Tuesday, April 16, 2024

Alexandre Kantorow - Brahms, Liszt, Bartok & Rachmaninoff - 04/10/24

Johannes Brahms: Rhapsody in B Minor, Op. 79 No. 1 
Franz Liszt: Étude d'exécution transcendante No.12 (Chasse-Neige)
Franz Liszt: Première année de pélerinage: Suisse (6. Vallée d’Obermann)
Bela Bartok: Rhapsody, Op. 1 
Sergei Rachmaninoff: Sonata No. 1 in D Minor, Op. 28 
Johannes Brahms: Study No. 5 (for left hand alone) after Bach's Chaconne, BWV 1016. 1 

Although the Auditorium Parco della Musica has become one of my destinations of choice in the Eternal City, until recently my exploration of it had been limited to the Sala Santa Cecilia, its vast concert hall conceived for large-scale—or big name—performances. But then, earlier this month I finally got to check out the cool small Sala Petrassi with a delightful chamber music marathon, and last Wednesday, just in the nick of time as my stay in Rome is nearing its end, I had a ticket for a recital by one of the hottest newcomers on the scene in the last concert hall on my list, the medium-sized Sala Sinopoli. 
His name may sound Russian, but Alexandre Kantorow is as French as they come, from Clermont-Ferrand in fact, of all places, as is his dad, renowned violinist and conductor Jean-Jacques Kantorow. While still in his mid-twenties, Kantorow Junior has already won countless international awards, earned endless lavish praise, and regularly performed in the world’s most prestigious venues with famous friends. Add to that pristine resume unfussy good looks and a modern casual style, and you have classical music’s latest “chouchou” (My besotted mom’s own term). 
Therefore, I was totally elated when I saw a poster advertising his concert a few weeks ago at the Parco della Musica and I promptly got a ticket for it, even if said concert would take place at the ungodly hour of 8:30 PM on a school night. But hey, the Sala Sinopoli turned out to be a welcoming and comfortable concert hall, not unlike New York’s Avery Fisher Hall, the program was exciting, and I felt totally privileged to be able to experience Kantorow’s magic in person before he inevitably moves on to bigger—if not necessarily better—venues.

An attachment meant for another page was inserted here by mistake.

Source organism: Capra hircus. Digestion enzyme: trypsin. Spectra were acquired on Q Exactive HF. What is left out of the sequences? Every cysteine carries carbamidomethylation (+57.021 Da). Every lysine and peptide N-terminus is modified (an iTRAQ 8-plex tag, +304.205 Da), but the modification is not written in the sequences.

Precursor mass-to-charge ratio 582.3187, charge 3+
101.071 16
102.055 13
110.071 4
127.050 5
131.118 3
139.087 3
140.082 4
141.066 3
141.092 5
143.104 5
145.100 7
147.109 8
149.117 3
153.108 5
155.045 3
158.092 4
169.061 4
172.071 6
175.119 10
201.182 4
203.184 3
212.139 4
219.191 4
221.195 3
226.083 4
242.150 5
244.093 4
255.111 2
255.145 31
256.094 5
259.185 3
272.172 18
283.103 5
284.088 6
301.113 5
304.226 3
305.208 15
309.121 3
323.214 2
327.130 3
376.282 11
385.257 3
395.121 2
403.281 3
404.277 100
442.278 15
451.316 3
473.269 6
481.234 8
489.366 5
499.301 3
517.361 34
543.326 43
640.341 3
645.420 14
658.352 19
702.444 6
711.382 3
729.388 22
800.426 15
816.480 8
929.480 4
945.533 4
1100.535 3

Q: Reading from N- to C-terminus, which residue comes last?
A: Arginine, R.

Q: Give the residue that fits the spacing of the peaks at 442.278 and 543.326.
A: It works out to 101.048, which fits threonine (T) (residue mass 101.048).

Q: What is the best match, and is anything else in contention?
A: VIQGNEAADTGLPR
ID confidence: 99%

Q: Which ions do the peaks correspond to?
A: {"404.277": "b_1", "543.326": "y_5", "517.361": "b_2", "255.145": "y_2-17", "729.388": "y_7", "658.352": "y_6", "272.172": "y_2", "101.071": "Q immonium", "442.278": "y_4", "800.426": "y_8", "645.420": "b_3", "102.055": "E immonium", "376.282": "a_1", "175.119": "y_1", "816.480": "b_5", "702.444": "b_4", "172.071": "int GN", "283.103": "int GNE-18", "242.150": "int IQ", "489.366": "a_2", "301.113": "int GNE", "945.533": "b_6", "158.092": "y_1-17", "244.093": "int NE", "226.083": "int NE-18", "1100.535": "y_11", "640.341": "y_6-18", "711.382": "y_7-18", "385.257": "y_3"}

At the appointed time, an endearingly serious-looking Kantorow climbed on the stage, sat down at the piano and, without further ado, got down to business with Brahms’ Rhapsody in B Minor, Op. 79 No. 1, which happens to start at a sustained speed. Kantorow consequently hit the ground running to dazzling but not ostentatious effect, before showing profound sensitivity while going through the highly contrasting subsequent episodes as well as astonishing technique while navigating Brahms’ treacherously intricate score. Let’s face it: This young man really has it all. 
Liszt was next, with “Chasse-neige” (Snowplow), the twelfth and last of his Transcendental Studies, and “Vallée d’Obermann” (Obermann’s Valley) from the second book of his Years of Pilgrimage dedicated to Switzerland, whose intense expressiveness could have easily been used by Kantorow as a ready excuse to go all sentimental or flamboyant on us. But he didn’t, as he seems to be the kind of virtuoso who puts his superlative skills to the service of the music instead of his own ego. Hence, we got to enjoy a double dose of pure musical bliss. 
Written when budding Czech composer Bartok was still honing his craft, his Rhapsody, Op. 1 was a neat choice to conclude the first half of the program, not only because of its discreet Lisztian touches or its subtle inspiration from Hungarian music, but also because it was simply a lovely treat, one that does not appear often enough on concert programs. 

After an intermission during which fellow concert-goers around me rightly raved about Kantorow’s “amazing technique”, “soul” and “lightness (of touch)”, we were back for more with Rachmaninoff’s sprawling Sonata No. 1 in D Minor, Op. 28. Starting and ending in darkness, this other rarely heard work takes the pianist and the audience through an often turbulent emotional journey, which even includes fleeting cameos by the Dies Irae, as if Rachmaninoff had not been able to channel his admittedly impressive creative juices into a tighter score, even after having made significant revisions to it. Kantorow, on the other hand, impeccably channeled Rachmaninoff and delivered another awe-inspiring performance. 
Truth be told, the last piece on the program, Brahms’ Study No. 5 (for left hand alone) after Bach's Chaconne, BWV 1016. 1, is the one that originally piqued my curiosity. Having gotten quite a few opportunities to hear Bach’s iconic Chaconne in its original form performed by various first-class violinists, I was wondering what it might sound like on the piano. Well, on Wednesday night, the result was definitely interesting, if a bit weird, and proved one more time that Kantorow can and will handle pretty much anything. 

It had been a long and no doubt taxing night for him, but he was kind enough to reward our loud and extended applause with a heart-felt rendition of “Mon cœur s’ouvre à ta voix” from Saint-Saëns’ Samson et Dalila, in the transcription by Victor Young and Nina Simone. And just as we had lost hope for more and were getting ready to leave, he eventually sat down at the piano one more time for an ethereally beautiful Petrarch's Sonnet No. 104 by Liszt, from, fittingly enough, his Second Year of Pilgrimage: Italy. And there we were.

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